Wednesday, November 6, 2019
It’s important to have friends who are a safe haven when life gets stormy. But truly supportive friendships offer more than just safety and comfort – they encourage you to grow and develop into the person you want to become, or to at least explore what that might be. They are what psychology calls a “secure base” for you.
People who are secure bases do not need you to be what they want you to be. Instead, they express caring and support for the “real” you. They encourage you to explore and pursue what matters to you. In my book, Insecure in Love, I offer exercises that can help you figure out who can truly be a safe haven and secure base for you. I have combined some of these exercises into one exercise, which I am offering here. To complete it, all you need is a sheet of paper, a pen, and your willingness to explore your relationships. Then follow these directions:
Identify and write down the names of people who are a safe haven for you. These are people who you can turn to when you are really upset and struggling. They likely have the following traits:
- Is a good listener, so you feel understood
- Expresses a desire to be there for you when you struggle
- Responds to your distress with caring, reassurance, and support
- Effectively communicates their support and caring
- Just being in their presence feels comforting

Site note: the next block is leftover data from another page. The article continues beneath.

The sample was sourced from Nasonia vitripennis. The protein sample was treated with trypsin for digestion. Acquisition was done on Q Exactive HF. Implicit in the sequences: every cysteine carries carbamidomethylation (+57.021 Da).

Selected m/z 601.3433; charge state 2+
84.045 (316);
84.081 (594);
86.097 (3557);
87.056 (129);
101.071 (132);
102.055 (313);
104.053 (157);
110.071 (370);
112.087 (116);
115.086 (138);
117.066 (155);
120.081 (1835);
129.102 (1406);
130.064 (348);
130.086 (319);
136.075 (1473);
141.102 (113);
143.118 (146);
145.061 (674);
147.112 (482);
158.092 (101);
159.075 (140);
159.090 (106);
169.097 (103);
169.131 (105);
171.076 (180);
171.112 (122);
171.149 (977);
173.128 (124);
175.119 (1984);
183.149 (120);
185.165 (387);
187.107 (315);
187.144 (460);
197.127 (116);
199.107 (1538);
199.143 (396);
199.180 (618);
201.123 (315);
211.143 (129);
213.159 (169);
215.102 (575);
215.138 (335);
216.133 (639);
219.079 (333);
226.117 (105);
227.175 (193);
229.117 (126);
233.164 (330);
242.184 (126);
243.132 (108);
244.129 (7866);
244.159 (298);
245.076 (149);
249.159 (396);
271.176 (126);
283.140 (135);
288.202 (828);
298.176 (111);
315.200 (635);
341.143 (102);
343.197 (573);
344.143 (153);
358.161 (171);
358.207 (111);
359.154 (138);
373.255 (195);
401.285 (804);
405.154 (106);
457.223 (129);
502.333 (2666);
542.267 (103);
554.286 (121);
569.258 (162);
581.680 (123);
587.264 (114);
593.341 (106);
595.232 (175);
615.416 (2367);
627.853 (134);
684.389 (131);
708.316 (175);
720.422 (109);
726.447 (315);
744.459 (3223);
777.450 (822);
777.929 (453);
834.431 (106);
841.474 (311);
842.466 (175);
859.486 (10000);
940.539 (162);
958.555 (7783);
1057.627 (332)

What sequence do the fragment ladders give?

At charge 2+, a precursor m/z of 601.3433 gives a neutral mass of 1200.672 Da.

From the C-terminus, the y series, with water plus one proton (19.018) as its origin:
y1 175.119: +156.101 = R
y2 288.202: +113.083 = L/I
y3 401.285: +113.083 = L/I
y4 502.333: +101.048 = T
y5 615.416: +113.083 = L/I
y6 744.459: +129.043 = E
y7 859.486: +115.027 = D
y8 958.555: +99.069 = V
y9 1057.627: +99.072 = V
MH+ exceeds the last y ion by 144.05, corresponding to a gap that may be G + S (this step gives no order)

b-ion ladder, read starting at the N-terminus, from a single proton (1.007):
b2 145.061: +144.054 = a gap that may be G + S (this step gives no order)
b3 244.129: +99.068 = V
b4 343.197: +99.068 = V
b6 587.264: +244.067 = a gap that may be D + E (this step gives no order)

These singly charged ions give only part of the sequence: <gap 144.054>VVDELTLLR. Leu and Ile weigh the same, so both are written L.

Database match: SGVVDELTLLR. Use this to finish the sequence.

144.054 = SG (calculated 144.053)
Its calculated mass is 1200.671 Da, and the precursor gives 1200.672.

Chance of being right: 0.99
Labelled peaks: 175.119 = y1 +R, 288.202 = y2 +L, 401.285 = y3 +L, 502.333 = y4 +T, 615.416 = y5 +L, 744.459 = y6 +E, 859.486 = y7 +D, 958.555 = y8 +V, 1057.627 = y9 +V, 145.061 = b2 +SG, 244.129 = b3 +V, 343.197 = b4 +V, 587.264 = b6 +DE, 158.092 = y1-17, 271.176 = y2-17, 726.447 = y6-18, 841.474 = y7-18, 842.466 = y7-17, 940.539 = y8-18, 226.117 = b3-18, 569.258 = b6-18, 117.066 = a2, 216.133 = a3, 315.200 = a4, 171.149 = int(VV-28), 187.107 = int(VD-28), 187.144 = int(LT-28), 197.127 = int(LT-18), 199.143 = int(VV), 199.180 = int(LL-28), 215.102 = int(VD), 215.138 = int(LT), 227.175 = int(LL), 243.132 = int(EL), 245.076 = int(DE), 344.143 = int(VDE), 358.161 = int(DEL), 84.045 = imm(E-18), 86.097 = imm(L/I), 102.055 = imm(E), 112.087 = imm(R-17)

Next, circle the name of each person on that list who fits the following traits of a “secure base”:
- Shows an interest in what’s important to you
- Wants you to be the best version of yourself
- Encourages you to explore your interests
- Is consistent in their support and encouragement
- Is supportive even when you differ in opinion or interests
Place a star next to the names of those you currently reach out to when you need encouragement in exploring your interests and values – these people function as secure bases in your life. The other circled names represent potential secure bases.
Once you identify actual or potential secure bases in your life, you can begin strengthening those relationships. You can open up to supportive people, telling them about the interests you have or would like to explore. Then you might try talking with them as you pursue those interests, giving them to opportunity to emotionally support you, share in your excitement, and help you along the way. Although you could certainly engage in your values and interests without their support, people who are secure bases can bolster your inner strength and offer you a sense of connection that enhances a sense of meaning and fulfillment.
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Important: This article is part of the WebMD Relationships blog. The articles in the WebMD Relationships blog are for general education purposes only. They should not be relied upon as a substitute for professional diagnosis, treatment, or advice. Do not delay or disregard seeking professional medical advice from your doctor or other qualified healthcare provider because of something you have read in this article.